The opinion of the court was delivered by: JOHN S. MARTIN, JR.
JOHN S. MARTIN, JR., District Judge:
This case places the District Court in the anomalous position of having to decide whether the arguments of the Government, which it accepted in reaching a decision that was reversed on appeal, were "substantially justified" so as to preclude an award of attorneys' fees under the Equal Access to Justice Act, 28 U.S.C. § 2412(d). It would seem that this judgment could better be made by the Circuit Court which, in reversing this Court, rejected those arguments, and is, therefore, in a better position to objectively determine whether those arguments were substantially justified. The Circuit Court has, however, remanded that issue to this Court, no doubt relying on the fact that in Pierce v. Underwood, 487 U.S. 552, 559, 101 L. Ed. 2d 490, 108 S. Ct. 2541 (1988), the Supreme Court stated that this issue was left to the sound discretion of the district courts. While it may be worthwhile for the appellate courts to rethink that position in cases such as this where the district court acts solely on an administrative record and is, therefore, in no better position than the circuit court to decide the issue, at present, the buck stops here.
In Pierce v. Underwood, supra, the Supreme Court held that the language "substantially justified" did not mean that the Government's position had to be "justified to a high degree" but required only that it could be "justified to a degree that could satisfy a reasonable person." 487 U.S. at 565.
If the issue before the Court were simply the reasonableness of the decision of the Government that it should seek to sustain the determination of the Board of Immigration Appeals ("BIA") and oppose Sotelo's habeas corpus petition, the issue would be easier for the Government would have the benefit of a standard that gives deference to the Board's determination. See INS v. Elias-Zacarias, 502 U.S. 478, 112 S. Ct. 812, 815, 117 L. Ed. 2d 38 (1992). The inquiry is more complicated since the Court is also required to judge whether the decision of the BIA was in fact substantially justified. See Smith by Smith v. Bowen, 867 F.2d 731, 734-35 (2d Cir. 1989). While the issue is not free from doubt, the Court finds that the Board's decision was substantially justified.
The most important factor in reaching this determination is that, notwithstanding an opinion which may not have been a model of clarity, the ultimate decision of the Board was that petitioner had failed to meet his burden of proof. While the Circuit Court disagreed with the Board's conclusion because it found logical inconsistencies in its reasoning, there were present some factors that could cause the Board to conclude reasonably, albeit erroneously, that the petitioner did not meet his burden. As the Board noted, while petitioner claimed that three of the written threats against him were located at the main CUAVES office and that a CUAVES commission had reported those threats to the police, the letter which the petitioner obtained from CUAVES to support his position made no mention of any threats against him. On this basis, the Board concluded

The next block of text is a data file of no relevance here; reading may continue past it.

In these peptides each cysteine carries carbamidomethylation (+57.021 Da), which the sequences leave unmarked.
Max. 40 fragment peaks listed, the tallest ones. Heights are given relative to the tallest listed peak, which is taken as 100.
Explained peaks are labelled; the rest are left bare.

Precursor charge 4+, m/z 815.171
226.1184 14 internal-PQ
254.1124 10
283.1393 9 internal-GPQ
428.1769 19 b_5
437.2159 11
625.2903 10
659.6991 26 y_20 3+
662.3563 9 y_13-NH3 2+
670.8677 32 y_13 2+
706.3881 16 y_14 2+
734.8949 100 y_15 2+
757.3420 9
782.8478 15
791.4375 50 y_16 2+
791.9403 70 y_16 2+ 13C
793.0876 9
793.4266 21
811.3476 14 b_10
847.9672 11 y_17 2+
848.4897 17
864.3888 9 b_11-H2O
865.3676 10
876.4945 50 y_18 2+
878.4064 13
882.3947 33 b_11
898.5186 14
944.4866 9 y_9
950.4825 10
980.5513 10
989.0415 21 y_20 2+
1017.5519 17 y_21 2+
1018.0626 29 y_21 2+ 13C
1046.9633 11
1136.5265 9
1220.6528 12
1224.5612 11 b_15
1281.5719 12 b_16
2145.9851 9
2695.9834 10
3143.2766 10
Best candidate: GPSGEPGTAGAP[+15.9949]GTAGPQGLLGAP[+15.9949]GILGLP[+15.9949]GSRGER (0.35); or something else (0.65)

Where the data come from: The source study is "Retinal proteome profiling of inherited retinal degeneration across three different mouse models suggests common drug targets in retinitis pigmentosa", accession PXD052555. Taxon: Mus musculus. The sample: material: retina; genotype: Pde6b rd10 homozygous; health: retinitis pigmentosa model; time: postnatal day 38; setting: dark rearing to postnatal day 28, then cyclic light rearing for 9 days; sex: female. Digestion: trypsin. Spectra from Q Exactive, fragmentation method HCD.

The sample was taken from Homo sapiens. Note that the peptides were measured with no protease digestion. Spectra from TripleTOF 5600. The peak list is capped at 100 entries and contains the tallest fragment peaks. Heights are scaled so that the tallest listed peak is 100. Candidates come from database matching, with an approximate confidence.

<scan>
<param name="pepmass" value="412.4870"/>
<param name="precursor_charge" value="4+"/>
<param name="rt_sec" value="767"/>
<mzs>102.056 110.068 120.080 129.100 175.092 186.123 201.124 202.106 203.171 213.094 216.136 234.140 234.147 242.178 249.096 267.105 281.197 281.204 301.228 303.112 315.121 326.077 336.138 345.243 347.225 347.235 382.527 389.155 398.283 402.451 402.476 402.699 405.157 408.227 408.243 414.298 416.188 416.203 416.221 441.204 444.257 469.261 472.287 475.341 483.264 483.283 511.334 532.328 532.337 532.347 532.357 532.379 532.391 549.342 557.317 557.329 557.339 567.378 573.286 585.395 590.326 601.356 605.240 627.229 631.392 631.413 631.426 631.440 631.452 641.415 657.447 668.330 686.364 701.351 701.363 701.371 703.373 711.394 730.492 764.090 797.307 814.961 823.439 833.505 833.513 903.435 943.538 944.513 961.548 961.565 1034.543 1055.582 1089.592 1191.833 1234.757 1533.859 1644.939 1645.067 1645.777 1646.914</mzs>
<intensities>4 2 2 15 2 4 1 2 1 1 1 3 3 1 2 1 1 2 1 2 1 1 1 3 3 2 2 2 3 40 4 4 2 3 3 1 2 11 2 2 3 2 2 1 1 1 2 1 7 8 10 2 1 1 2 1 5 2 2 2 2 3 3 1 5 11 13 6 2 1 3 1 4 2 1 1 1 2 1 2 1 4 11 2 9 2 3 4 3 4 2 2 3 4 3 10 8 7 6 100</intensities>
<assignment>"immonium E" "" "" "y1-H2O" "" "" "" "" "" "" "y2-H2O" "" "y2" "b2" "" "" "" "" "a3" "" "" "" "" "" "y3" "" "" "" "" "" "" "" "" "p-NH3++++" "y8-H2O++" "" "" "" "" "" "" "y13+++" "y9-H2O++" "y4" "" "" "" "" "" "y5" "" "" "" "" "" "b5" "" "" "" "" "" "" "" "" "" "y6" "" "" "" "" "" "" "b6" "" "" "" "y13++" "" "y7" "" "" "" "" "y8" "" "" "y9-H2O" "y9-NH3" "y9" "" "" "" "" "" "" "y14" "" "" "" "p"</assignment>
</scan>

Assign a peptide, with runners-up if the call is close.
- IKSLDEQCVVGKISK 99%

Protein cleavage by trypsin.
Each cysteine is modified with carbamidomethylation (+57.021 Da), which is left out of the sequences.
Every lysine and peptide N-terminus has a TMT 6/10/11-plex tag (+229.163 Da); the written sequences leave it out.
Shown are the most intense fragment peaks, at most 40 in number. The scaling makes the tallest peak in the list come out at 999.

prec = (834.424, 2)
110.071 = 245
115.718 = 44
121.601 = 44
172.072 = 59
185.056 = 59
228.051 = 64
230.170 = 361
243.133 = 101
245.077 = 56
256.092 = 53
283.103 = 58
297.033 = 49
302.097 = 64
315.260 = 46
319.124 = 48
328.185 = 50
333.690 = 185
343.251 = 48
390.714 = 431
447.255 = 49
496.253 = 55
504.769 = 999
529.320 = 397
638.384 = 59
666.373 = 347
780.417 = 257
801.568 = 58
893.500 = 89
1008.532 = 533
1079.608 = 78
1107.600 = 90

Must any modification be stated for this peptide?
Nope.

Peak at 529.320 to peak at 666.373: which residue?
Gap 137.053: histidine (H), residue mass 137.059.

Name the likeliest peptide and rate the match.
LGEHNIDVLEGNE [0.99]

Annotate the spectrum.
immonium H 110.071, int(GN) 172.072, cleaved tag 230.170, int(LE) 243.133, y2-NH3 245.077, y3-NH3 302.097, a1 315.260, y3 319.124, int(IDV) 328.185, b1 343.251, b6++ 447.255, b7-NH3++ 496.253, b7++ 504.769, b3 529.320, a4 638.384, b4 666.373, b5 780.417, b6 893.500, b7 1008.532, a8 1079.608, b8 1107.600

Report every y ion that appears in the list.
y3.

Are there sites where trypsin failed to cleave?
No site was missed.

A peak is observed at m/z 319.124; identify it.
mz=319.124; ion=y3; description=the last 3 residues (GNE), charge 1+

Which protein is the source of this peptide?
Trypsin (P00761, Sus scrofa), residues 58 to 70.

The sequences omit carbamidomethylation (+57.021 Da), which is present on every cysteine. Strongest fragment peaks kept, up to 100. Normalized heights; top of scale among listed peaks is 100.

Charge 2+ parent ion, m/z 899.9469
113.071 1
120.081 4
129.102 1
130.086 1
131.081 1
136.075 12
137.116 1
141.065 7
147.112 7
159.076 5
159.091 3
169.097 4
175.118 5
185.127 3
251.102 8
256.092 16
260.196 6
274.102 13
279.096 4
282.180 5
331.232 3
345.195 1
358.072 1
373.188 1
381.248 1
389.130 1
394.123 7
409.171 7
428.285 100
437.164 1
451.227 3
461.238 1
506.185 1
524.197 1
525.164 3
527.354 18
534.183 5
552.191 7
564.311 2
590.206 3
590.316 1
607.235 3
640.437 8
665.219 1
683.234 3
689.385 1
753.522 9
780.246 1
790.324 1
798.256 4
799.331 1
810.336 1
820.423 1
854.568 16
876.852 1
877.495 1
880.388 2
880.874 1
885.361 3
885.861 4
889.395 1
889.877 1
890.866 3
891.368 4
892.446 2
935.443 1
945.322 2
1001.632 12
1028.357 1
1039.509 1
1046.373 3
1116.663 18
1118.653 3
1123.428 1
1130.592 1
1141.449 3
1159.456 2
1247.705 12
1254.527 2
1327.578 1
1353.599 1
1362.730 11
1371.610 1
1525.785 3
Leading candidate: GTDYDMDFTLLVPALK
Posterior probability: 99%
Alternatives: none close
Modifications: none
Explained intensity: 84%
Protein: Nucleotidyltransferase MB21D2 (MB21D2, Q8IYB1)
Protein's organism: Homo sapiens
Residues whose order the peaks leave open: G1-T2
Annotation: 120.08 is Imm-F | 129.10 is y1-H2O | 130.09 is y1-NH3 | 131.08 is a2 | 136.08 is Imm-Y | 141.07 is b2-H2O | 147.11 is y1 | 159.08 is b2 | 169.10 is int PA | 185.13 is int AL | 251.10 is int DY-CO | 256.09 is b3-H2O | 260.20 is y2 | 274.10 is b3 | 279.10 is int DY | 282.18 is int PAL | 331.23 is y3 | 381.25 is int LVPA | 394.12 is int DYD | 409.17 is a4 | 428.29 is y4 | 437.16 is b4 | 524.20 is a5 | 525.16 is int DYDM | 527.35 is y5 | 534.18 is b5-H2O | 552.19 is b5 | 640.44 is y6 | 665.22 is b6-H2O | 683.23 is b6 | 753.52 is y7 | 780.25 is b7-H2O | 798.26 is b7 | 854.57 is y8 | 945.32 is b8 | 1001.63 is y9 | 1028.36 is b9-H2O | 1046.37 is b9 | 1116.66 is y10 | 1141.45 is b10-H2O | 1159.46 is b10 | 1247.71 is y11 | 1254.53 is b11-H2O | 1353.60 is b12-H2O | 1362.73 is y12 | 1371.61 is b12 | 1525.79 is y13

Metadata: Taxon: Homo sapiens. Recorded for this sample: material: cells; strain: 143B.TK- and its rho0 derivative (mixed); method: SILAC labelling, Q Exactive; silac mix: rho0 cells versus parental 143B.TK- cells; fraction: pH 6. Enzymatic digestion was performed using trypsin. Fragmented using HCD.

"Corroborating evidence was available in Peru that could have been provided to the applicant."
While evidence corroborating an applicant's testimony is not necessarily a prerequisite to establishing refugee status, 8 C.F.R. § 208.13(a) (1994), the Board has the discretion to consider the lack of corroborating evidence. Given the fact that petitioner was able to obtain some evidence from members of CUAVES, it was not unreasonable for the Board to find the lack of more specific, corroborative evidence inexplicable and therefore suspect.
In addition, the Board found that the petitioner had not established that a fear of persecution existed throughout Peru as opposed to his local hometown, relying on its prior decision in Matter of Fuentes, 19 I&N Dec. 658 (BIA 1988). While this argument was also rejected by the Circuit Court, the reasonableness of the Board's position is supported by the fact that it relied in part on an advisory opinion from the State Department's Bureau of Human Rights and Humanitarian Affairs. That opinion concluded that although "the Shining Path Guerrillas have targeted community leaders in some areas, such people who move to communities where they are not well known generally are able to find peaceful residence."
For the foregoing reasons, the application for attorneys' fees pursuant to the Equal Access to Justice Act is denied.